European countries are calling for more U.S. natural gas and Republicans are picking up the plea, claiming the administration has exhibited weakness in the current Ukrainian crisis.

Natural gas output rising in five of six biggest US shale plays in April: EIA
Natural gas production is expected to increase in five of six significant US shale and unconventional plays in April compared with March levels, according to the US Energy Information Administration.


California sets solar power generation record
PV Magazine
The Golden State of California broke all solar power generation records last weekend when 4,093 MW of solar-fuelled power reached the grid on Saturday, smashing the day-earlier record of 3,926 MW.
The data, which was revealed by the California Independent System Operator (ISO), represents an almost 50% increase in nearly two years, when June 2012 recorded 2,071 MW of peak solar power production.

Is Natural Gas-Fired Electricity An Intermittent Resource?
William Pentland – Forbes
Wind power is only available when the wind is blowing. Similarly, cloudy skies means less solar power.
The use of renewable energy resources for generating electric power is limited by the fact that renewable resources are not always available.
This is why renewable energy is commonly described as an “intermittent” energy resource.
Intermittency, or “ variability,” is renewable energy’s Achilles heel.

Local generation, better data boost energy security
Mike Ballard – Greenbang
There is little doubt that utilities today face a major challenge in maintaining sustained access to energy and in safeguarding its long-term delivery to consumers. In light of this inescapable reality, it is encouraging to see the Technology Strategy Board show support for local clean energy generation with its latest program, through which it will invest up to £11 million to support research and development to stimulate innovation in localized energy systems.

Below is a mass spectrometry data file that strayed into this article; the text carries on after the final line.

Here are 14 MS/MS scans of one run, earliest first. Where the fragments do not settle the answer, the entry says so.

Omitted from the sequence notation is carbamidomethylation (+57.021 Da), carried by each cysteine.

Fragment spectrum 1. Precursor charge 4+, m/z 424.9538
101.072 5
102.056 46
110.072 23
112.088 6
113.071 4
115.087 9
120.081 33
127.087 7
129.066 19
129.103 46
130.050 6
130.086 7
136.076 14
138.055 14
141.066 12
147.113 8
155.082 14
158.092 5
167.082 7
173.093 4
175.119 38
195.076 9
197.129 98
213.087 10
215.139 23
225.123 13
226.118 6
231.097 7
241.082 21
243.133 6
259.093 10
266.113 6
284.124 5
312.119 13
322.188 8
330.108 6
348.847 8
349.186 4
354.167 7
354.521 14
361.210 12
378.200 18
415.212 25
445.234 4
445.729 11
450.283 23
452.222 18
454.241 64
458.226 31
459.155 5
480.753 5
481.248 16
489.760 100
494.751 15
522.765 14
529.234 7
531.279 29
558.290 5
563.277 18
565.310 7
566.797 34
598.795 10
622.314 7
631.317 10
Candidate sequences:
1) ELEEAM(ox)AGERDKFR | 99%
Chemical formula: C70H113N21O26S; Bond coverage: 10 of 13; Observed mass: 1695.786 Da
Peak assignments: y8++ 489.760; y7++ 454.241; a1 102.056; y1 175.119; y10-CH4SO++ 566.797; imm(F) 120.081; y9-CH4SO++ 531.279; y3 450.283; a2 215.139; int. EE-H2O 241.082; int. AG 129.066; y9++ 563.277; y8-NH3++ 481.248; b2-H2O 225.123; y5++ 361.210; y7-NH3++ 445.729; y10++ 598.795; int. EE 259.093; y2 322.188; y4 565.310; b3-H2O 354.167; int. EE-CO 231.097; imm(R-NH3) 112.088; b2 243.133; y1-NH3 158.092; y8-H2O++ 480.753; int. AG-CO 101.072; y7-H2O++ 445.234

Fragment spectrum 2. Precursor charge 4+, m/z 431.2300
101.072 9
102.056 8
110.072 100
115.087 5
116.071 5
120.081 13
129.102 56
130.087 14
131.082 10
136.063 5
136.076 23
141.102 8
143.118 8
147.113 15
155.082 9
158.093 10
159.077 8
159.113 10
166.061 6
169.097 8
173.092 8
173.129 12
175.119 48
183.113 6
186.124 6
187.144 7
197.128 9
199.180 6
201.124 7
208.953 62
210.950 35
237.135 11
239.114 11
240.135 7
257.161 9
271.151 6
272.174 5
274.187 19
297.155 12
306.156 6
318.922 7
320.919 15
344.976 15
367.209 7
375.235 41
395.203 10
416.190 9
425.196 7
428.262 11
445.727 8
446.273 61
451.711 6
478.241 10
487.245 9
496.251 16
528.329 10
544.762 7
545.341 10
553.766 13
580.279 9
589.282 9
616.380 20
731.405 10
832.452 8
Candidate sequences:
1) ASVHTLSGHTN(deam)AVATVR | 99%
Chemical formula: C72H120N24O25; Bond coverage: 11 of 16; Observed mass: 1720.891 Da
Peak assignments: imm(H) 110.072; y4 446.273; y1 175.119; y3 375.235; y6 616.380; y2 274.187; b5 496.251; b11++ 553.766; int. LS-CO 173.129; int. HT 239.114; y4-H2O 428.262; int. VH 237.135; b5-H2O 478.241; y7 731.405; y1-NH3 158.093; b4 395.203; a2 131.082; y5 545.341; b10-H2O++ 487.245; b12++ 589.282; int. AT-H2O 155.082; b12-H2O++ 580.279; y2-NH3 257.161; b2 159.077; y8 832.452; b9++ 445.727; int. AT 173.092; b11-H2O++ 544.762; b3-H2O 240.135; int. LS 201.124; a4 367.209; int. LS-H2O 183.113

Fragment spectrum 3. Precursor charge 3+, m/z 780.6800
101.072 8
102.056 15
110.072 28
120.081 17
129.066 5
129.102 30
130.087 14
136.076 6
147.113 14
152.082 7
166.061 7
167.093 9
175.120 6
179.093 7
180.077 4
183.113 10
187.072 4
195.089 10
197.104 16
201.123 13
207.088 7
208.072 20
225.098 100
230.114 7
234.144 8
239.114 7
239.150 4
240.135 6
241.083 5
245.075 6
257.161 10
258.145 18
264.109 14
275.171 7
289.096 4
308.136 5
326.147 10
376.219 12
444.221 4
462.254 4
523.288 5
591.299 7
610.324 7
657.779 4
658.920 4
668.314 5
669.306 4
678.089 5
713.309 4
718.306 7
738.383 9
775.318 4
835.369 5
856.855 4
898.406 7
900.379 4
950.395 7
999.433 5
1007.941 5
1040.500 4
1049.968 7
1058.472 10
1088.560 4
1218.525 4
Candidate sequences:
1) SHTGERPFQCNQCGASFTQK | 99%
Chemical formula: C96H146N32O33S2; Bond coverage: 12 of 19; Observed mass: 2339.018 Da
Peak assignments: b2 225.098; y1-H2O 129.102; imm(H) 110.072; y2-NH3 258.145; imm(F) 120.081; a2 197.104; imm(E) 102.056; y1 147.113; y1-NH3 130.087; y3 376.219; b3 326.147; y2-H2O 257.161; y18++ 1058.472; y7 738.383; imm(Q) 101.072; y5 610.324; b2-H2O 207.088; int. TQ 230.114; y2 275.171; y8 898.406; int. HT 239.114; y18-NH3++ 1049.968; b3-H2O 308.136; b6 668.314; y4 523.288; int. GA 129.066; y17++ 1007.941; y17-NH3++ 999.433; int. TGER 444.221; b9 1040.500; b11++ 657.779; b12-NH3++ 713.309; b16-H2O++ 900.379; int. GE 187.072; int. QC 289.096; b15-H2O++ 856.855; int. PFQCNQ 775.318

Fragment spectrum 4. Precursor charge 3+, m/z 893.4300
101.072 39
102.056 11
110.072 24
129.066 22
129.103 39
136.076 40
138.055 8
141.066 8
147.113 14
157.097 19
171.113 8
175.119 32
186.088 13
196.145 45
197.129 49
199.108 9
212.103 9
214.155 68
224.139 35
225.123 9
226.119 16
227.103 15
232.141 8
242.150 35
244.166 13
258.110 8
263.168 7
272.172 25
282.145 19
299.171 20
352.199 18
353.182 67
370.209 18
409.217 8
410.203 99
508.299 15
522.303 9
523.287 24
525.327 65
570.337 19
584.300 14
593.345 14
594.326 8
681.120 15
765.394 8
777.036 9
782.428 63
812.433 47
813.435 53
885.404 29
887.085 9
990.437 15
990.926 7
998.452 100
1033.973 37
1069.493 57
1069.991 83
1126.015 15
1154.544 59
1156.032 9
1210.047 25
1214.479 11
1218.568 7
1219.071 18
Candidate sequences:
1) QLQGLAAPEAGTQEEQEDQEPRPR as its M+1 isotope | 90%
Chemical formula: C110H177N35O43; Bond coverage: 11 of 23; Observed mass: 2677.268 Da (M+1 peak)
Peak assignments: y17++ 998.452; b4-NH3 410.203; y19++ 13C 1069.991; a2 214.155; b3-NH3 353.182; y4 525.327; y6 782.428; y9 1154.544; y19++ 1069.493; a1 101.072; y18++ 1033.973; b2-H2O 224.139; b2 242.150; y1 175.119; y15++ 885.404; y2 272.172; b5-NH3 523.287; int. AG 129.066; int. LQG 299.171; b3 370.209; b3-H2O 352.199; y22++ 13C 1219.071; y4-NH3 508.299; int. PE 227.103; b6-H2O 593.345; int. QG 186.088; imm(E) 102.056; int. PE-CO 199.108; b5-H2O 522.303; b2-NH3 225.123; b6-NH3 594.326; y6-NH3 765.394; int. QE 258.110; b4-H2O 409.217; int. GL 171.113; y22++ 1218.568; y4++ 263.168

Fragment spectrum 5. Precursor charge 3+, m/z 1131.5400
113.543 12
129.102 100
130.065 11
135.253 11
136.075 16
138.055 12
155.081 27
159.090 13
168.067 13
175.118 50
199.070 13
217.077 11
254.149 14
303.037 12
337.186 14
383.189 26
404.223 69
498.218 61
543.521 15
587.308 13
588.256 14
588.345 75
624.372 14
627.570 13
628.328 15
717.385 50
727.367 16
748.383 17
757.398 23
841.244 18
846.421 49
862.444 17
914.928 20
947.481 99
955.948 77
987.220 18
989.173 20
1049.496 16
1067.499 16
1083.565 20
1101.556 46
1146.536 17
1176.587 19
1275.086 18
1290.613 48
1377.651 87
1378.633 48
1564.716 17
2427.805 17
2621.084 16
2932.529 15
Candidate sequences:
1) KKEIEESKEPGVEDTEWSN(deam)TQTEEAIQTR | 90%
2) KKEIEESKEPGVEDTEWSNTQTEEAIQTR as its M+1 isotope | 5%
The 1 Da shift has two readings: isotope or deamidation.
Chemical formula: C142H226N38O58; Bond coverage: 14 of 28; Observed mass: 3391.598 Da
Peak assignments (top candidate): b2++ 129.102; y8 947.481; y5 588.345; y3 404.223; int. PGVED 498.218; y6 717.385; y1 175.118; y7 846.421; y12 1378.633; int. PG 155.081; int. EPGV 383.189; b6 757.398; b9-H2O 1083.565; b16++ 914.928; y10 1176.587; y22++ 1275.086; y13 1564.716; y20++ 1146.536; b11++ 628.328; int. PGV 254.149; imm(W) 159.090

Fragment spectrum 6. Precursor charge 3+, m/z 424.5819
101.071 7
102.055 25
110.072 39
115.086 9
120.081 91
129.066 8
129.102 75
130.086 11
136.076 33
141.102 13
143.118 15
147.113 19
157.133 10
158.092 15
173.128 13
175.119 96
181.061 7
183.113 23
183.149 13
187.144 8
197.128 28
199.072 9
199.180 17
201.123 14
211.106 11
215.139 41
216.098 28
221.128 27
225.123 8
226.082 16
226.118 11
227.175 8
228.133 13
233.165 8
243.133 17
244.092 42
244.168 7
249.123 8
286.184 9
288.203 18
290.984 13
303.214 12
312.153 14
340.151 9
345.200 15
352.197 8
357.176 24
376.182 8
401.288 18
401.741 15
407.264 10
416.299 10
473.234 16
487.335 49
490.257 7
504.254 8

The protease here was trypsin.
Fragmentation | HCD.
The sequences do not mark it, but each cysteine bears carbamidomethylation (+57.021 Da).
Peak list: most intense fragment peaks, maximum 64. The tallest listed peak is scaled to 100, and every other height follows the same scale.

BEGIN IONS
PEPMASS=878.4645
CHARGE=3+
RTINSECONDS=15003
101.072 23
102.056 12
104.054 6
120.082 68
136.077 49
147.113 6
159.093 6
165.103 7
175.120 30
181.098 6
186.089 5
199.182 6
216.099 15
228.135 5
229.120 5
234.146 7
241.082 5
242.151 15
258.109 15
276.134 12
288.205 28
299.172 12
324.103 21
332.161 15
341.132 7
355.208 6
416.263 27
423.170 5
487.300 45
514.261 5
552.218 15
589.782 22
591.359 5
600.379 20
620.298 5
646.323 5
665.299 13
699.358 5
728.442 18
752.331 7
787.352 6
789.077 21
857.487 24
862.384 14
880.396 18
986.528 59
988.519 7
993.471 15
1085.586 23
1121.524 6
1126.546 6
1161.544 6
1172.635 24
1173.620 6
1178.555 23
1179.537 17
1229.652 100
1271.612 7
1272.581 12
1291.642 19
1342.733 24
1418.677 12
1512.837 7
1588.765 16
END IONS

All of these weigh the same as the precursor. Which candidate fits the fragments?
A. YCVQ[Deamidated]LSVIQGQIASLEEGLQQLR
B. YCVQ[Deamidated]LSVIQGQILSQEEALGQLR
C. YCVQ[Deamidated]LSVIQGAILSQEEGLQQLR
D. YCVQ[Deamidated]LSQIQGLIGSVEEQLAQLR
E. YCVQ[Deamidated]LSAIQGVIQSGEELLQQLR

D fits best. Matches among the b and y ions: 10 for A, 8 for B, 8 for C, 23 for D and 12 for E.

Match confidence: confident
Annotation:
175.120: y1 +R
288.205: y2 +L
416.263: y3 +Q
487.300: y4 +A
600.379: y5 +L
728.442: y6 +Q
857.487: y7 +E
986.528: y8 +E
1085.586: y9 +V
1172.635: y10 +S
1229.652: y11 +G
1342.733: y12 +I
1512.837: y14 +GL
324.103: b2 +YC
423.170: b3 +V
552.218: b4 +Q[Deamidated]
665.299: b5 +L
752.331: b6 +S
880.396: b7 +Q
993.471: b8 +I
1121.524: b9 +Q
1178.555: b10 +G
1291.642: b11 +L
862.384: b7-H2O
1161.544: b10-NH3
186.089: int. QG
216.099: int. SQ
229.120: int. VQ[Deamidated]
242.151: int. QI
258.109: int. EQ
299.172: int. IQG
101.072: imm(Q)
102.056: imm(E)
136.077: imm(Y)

The future of solar power [VIDEO]
The Economist
AS THE world’s largest solar-thermal plant opens in the Mojave desert, our correspondent explains that the future of solar in America may look a lot smaller.

4.58 GW Of Solar PV Added In Japan
In just the first eight months of the fiscal year in 2013, 4.58 GW of solar photovoltaics were added in Japan, continuing the solar power surge taking place there. Government incentives have been driving it primarily – mainly a favorable feed in tariff scheme. This scheme was implemented in 2009, which was just five years ago, but seems much longer in terms of the amount of change that has taken place in Japan’s renewable energy expansion.


Why do I need to conserve while farms use the most water?
Phillip Reese – The Sacramento Bee
Q: What percentage of water use is for residential use? What percentage is used for agriculture, and what percentage is used for industrial purposes? It seems that the heaviest users should be called to task for the greatest conservation. – Jean Thompson, Antelope, CA
A: Farms use about 75 percent of the water consumed by residences and businesses in California. Most of the rest is used by homes, with industries consuming a relatively small portion.

Desert Sun symposium to focus on drought and water scarcity in the West
Ian James – The Desert Sun
As California confronts a historic drought and water scarcity increasingly affects life across the West, The Desert Sun is preparing to lead a symposium next week to encourage discussion of the region’s water dilemmas and potential solutions.
The symposium, titled Running Dry, is being co-sponsored by the Annenberg Retreat at Sunnylands and Harold Matzner, executive vice president of the Palm Springs Art Museum Board.

California authorities struggle to impose water conservation measures amid drought
Suzanne Goldenberg – The Guardian (via The Raw Story)
Communities across California are begging – and in some cases ordering – people to save water as the region experiences a historic drought. But it’s not easy to get people to turn off the taps, especially when so many Californians have no idea how much water they are using.
About 225,000 homes and businesses across the state still do not charge customers for the water they are using, according to an analysis by the San Jose Mercury News.

Fukushima FAQ: 5 things you should know about water from the disaster
Sanden Totten – Southern California Public Radio
It’s been three years since an earthquake and resulting tsunami caused a partial meltdown at the Fukushima Daiichi Nuclear Power Plant in Japan.
The first traces of sea water contaminated by that disaster are expected to reach California sometime this year.